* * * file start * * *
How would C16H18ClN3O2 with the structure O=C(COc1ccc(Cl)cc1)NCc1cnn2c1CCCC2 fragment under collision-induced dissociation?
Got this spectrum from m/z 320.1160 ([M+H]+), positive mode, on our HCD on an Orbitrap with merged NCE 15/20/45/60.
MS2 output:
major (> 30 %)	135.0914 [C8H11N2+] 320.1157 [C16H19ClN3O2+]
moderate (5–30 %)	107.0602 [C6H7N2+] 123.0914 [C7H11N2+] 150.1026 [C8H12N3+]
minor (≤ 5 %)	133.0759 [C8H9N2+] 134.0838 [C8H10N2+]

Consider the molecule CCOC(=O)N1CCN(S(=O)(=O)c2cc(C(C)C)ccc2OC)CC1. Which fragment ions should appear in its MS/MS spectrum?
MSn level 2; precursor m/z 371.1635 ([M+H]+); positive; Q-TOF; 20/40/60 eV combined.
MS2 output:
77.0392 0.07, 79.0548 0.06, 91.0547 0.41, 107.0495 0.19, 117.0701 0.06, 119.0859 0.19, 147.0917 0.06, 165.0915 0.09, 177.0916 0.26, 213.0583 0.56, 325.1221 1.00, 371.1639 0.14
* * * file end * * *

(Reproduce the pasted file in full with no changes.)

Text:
How would C16H18ClN3O2 with the structure O=C(COc1ccc(Cl)cc1)NCc1cnn2c1CCCC2 fragment under collision-induced dissociation?
Got this spectrum from m/z 320.1160 ([M+H]+), positive mode, on our HCD on an Orbitrap with merged NCE 15/20/45/60.
MS2 output:
major (> 30 %)	135.0914 [C8H11N2+] 320.1157 [C16H19ClN3O2+]
moderate (5–30 %)	107.0602 [C6H7N2+] 123.0914 [C7H11N2+] 150.1026 [C8H12N3+]
minor (≤ 5 %)	133.0759 [C8H9N2+] 134.0838 [C8H10N2+]

Consider the molecule CCOC(=O)N1CCN(S(=O)(=O)c2cc(C(C)C)ccc2OC)CC1. Which fragment ions should appear in its MS/MS spectrum?
MSn level 2; precursor m/z 371.1635 ([M+H]+); positive; Q-TOF; 20/40/60 eV combined.
MS2 output:
77.0392 0.07, 79.0548 0.06, 91.0547 0.41, 107.0495 0.19, 117.0701 0.06, 119.0859 0.19, 147.0917 0.06, 165.0915 0.09, 177.0916 0.26, 213.0583 0.56, 325.1221 1.00, 371.1639 0.14